Lamb’s Holm, Orkney – The Italian Chapel

At the start of WW2 a submarine slipped between the islands into Scapa Flow and torpedoed the Royal Oak. Churchill ordered that barriers should be built to block the four channels. There is a very good display about this work at the Fossil Museum on Burray – website – an excellent museum with lovely tea room, and friendly staff.

In the later years of the War, Italians captured in North Africa were sent to Camp 60 on Lamb’s Holm. They were not happy being used on what they saw as war-work, but were persuaded it was legitimate. You can imagine that thirteen Nissan huts were not very much like home (especially in Orkney weather), but the Italians planted flowers, laid concrete paths, and made the best of a bad job – they even had a band.

This plan is on a display board – can we re-open the narrow gauge railway? – and the painting of casting concrete blocks is by Domenico Chiocchetti.

Chiocchetti also made this statue of St George, made up from a framework of barbed wire covered in concrete.

What the camp still lacked was a chapel, but a new commandant, Major Buckland, an enthusiastic padre, Father P. Gioacchino Giacobazzi, and the artist, Chiocchetti, enthused the others. Late in 1943 two Nissan huts became available – and a work of art was created.

The Italian Chapel on the island of Lamb’s Holm (HY 488007) is now a major Orkney tourist attraction. Previous visits have been free, now they sell us a ticket for £3, but I would rather pay something and know the chapel is being properly looked after.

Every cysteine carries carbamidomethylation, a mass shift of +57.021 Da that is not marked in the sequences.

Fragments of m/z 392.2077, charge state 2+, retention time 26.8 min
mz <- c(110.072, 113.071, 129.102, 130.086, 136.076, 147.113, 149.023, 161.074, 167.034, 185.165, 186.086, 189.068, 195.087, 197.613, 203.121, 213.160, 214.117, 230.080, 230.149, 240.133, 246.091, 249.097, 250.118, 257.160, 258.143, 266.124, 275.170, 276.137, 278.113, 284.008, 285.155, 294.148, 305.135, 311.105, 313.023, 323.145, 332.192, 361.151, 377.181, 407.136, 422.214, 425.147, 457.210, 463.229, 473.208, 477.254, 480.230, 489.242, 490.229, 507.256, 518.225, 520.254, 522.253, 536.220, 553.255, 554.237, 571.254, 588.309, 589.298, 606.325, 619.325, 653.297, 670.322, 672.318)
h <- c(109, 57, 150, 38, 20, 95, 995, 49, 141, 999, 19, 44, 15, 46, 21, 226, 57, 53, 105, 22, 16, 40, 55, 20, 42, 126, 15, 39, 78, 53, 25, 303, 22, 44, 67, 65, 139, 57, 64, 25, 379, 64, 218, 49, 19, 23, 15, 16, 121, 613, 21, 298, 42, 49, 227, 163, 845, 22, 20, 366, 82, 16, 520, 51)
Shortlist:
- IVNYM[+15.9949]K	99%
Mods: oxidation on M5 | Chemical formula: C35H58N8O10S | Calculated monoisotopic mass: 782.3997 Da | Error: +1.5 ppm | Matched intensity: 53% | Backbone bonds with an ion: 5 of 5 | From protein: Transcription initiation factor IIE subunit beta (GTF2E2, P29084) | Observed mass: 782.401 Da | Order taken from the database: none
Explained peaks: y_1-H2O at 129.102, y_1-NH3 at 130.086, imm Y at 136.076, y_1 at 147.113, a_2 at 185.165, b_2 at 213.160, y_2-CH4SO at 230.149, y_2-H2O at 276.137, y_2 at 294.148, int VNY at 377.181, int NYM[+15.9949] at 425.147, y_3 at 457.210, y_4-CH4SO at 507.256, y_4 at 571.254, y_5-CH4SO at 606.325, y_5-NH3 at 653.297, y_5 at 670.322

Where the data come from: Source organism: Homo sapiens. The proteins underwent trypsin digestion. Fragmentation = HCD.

As well as the usual guidebook, the Italian Chapel has been written about more fully – Donald S. Murray, And on this rock, Birlinn 2010, and Philip Paris, Orkney’s Italian Chapel, 2013 are non-fiction, – there is an interview with Philip Paris on youtube. 

Julie and I have both read a novel by Kirsten McKenzie, The Chapel at the Edge of the World, 2010. Julie has reviewed it on her northernreader blog – think link is here.

Having their Nissan huts, the corrugated iron was hidden with plasterboard, and the painting on it is amazing. I like the wheat and grapes – eucharistic images.

The altar, altar rail and holy water scoop were fashioned out of concrete, the paintings are beautiful, and I seem to remember that the lamps were crafted out of old corned beef tins.

The Madonna and Child was based on a holy picture that Chiocchetti had carried with him through the War. The painted windows are of St Francis of Assisi and St Catherine of Sienna.

The prisoners left the island on 9 September 1944, almost before the chapel was finished. Fortunately it was not demolished with the rest of the camp. In 1960 Chiocchetti was invited back to do some restoration work, and kept links with Orkney for the rest of his life (he died in 1999). Other former prisoners also kept links. One of those who visited in 1992 was Bruno Volpi. He wrote “People cannot be judged by their precarious situations. Their culture, spirit and will to express themselves in creative thoughts and deeds are stronger than any limitation to freedom. This is the spirit that gave birth to the works of art on Lambsholm.”

 

 

 

 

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